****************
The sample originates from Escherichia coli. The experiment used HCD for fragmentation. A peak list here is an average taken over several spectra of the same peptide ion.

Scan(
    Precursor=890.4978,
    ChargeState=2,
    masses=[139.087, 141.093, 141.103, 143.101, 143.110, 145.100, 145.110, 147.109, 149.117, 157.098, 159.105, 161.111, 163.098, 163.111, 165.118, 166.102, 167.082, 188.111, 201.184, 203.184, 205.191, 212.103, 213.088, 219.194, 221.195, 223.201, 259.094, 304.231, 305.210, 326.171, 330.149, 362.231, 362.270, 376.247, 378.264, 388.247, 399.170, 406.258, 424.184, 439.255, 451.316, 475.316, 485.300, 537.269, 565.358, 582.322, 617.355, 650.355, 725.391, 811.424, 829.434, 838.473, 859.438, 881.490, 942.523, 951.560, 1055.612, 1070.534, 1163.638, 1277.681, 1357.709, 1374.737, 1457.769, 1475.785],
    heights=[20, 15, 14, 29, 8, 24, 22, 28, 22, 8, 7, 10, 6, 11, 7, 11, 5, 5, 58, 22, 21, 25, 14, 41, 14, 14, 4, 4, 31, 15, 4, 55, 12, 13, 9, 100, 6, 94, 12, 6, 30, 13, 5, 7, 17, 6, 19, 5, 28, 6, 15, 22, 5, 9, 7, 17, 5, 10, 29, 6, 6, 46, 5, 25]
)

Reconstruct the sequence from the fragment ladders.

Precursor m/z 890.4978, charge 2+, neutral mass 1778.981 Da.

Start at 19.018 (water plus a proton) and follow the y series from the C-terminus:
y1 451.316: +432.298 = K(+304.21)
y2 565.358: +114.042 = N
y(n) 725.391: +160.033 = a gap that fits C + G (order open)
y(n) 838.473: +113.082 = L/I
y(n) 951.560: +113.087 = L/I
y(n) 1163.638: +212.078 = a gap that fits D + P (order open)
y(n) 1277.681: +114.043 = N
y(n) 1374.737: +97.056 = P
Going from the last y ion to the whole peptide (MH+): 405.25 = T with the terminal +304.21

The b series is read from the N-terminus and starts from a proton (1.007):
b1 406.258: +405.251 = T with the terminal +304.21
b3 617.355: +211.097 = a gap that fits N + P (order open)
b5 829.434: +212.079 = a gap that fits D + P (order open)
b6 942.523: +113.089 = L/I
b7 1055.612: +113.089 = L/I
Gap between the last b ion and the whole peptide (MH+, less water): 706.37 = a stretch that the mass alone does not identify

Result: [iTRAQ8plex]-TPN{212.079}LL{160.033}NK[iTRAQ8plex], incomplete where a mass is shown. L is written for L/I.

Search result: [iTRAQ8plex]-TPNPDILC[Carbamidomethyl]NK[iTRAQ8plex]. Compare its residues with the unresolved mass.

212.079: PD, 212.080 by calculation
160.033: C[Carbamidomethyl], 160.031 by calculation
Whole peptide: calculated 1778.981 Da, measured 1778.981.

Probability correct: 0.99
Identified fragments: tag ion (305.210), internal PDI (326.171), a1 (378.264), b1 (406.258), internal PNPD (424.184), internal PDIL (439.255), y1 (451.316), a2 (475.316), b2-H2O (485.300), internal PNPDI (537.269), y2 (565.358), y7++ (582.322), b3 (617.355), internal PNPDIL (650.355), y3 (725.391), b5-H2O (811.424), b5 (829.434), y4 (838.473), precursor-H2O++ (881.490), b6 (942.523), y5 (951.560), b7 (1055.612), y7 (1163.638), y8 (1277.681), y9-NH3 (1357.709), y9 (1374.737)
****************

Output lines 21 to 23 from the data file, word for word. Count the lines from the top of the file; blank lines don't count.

b1 406.258: +405.251 = T with the terminal +304.21
b3 617.355: +211.097 = a gap that fits N + P (order open)
b5 829.434: +212.079 = a gap that fits D + P (order open)